Many companies have had area-based licenses (TFLs) in BC. We have been witness to the departure of many: BC Forest Products, Can Cel, Columbia Cellulose, Crown Zellerbach, Eurocan, Fletcher Challenge, McMillan-Bloedel, Rayonier, and Weldwood to list a few. Long term investment decisions including forest management and intensive forestry were not delivered, nor was long term community stability. High value old growth forests were largely liquidated along with their ecosystems. The “thrifty” forests that replaced them have in many cases underperformed in both volume and quality. It is necessary to ask why some form of reserve account to deliver greater ongoing stand management can’t be put in place.
One way Street
The founding promise of TFLs was to package public timber lands along with adjacent private timberlands to help make more viable and sustainable management units capable of ensuring sustainable log supply to mills. Reductions to these TFLs, beyond a low threshold, would require compensation. Yet we witnessed no compensation when Western Forest Products private lands were removed from TFL status even without compensation for foregone taxes. It proved to be a great holding property with no commitments to manage land for forest values or due process evident.
All Values Considered
Forests have many non-timber values and these have tended to obtain greater but still insufficient recognition over time. Nominally the Forests Ministry represents all these values and some progress has been made in this. That said, the principal mind-set remains that of timber supply. Any “net downs” of a harvestable timber base are resisted. Concessions to recognition of non-timber values typically come at public cost such as offset payments against stumpage charges or direct compensation. To society, non timber values including recreation, tourism, visual protection, watershed integrity and ecosystem/species protection have and continue to rise.
Further locking in of timber as a property right would make any harvest level/land use adjustments more costly even, on a land base that is nominally Crown.
Some will recall roads paid for as through stumpage, not being open to public access. I’m also aware of and deplore vandalism of machinery, recreation sites and forest stands. But I am apprehensive about potential new access barriers. Ministry enforcement capacity needs serious re-examination.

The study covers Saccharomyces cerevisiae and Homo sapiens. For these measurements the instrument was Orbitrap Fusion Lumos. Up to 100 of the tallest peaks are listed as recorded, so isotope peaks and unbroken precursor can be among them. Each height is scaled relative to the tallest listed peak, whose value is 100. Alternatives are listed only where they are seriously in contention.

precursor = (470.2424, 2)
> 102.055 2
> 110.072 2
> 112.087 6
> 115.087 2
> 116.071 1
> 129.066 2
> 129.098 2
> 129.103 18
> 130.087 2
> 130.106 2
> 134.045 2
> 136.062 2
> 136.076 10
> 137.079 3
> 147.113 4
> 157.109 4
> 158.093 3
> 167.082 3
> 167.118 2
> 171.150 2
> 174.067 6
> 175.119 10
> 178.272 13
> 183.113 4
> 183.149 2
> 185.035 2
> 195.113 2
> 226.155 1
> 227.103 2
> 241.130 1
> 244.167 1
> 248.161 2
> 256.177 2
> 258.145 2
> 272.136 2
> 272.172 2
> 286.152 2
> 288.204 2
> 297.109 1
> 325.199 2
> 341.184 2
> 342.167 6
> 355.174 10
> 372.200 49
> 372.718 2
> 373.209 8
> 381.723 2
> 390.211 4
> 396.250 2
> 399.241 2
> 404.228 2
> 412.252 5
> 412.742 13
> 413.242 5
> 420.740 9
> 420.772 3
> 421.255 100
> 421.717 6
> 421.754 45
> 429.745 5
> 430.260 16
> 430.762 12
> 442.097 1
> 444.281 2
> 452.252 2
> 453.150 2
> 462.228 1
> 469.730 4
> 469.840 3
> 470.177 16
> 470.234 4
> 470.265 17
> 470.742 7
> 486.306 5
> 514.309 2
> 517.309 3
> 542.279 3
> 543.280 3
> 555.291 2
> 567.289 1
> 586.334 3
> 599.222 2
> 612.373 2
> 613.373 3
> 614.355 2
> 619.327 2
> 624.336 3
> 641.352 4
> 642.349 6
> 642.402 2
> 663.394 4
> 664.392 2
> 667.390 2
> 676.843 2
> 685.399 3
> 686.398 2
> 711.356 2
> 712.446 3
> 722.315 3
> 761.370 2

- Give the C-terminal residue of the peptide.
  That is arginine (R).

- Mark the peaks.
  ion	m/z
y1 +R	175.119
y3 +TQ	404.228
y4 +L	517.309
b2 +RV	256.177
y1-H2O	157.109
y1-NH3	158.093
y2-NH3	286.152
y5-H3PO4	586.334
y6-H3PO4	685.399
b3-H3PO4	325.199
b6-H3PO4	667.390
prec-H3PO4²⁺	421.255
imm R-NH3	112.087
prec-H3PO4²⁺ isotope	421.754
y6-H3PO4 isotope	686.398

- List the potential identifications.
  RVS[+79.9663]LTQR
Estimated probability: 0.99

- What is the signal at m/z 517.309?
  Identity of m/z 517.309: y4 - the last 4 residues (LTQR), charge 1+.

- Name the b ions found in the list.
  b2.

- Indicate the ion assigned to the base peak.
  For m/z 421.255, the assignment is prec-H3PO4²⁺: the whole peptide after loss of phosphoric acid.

Access to what
One answer is access to special places often made scarce by past harvesting. As an example, some may recall that one of the last mountain- top hikes on Vancouver Island, Heather Mountain, was reduced to a short stroll. Were all values seriously considered? In the words of Marion Clarison from Resources for the Future, Forests for Whom and for What?, this is a question with enduring validity.
Consider for example the fragility of even designated parks now being made available for development through “research permits”. Where’s the reverse compensation to the public there?
License Conversion where it makes sense
A business case for conversion can readily be made. Security as a hedge, growth and yield “lifts” and timber value capitalization put into a saleable asset base. When would it not make sense? Perhaps where society’s land use values are changing or are not adequately resolved? Perhaps where long term commitment to a community or Province is not assured? Perhaps where access to timber supply by value-added operators is restricted? These and other questions need to be considered as part of valid timber tenure reform.
Other Tenure holders
A stated benefit of area-based tenure is that it will provide non-timber operators a land manager “so they know who to talk to about their non-timber tenures”. The question is what if anything is their leverage in such discussions? Strong tenures with concentrated economic values (e.g. mineral claims) presumably have significant leverage, heli-ski companies perhaps less, backcountry recreation tenures still less and local communities any? What if any fair process for consideration of non-timber values would be provided? This needs serious examination as part of tenure review.
The proposal to convert existing replaceable volume based licenses with area-based licenses does not presently address many important concerns related to ensuring the public interest in use of Crown land.